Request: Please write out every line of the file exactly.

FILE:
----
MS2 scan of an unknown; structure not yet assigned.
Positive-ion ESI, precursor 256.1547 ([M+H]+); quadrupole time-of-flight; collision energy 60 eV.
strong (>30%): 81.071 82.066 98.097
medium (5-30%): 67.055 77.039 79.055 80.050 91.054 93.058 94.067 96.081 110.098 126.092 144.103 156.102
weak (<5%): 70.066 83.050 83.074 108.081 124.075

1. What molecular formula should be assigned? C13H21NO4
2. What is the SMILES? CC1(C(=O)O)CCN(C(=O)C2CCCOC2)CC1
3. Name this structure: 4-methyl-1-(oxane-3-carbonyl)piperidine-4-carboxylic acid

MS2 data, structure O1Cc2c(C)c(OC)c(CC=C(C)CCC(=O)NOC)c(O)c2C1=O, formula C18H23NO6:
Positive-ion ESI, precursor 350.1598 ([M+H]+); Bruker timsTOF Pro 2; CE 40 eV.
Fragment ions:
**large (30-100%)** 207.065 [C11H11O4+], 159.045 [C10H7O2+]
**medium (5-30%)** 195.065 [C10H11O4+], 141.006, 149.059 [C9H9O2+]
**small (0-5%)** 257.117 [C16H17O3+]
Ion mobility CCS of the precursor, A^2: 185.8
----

MS2 scan of an unknown; structure not yet assigned.
Positive-ion ESI, precursor 256.1547 ([M+H]+); quadrupole time-of-flight; collision energy 60 eV.
strong (>30%): 81.071 82.066 98.097
medium (5-30%): 67.055 77.039 79.055 80.050 91.054 93.058 94.067 96.081 110.098 126.092 144.103 156.102
weak (<5%): 70.066 83.050 83.074 108.081 124.075

1. What molecular formula should be assigned? C13H21NO4
2. What is the SMILES? CC1(C(=O)O)CCN(C(=O)C2CCCOC2)CC1
3. Name this structure: 4-methyl-1-(oxane-3-carbonyl)piperidine-4-carboxylic acid

MS2 data, structure O1Cc2c(C)c(OC)c(CC=C(C)CCC(=O)NOC)c(O)c2C1=O, formula C18H23NO6:
Positive-ion ESI, precursor 350.1598 ([M+H]+); Bruker timsTOF Pro 2; CE 40 eV.
Fragment ions:
**large (30-100%)** 207.065 [C11H11O4+], 159.045 [C10H7O2+]
**medium (5-30%)** 195.065 [C10H11O4+], 141.006, 149.059 [C9H9O2+]
**small (0-5%)** 257.117 [C16H17O3+]
Ion mobility CCS of the precursor, A^2: 185.8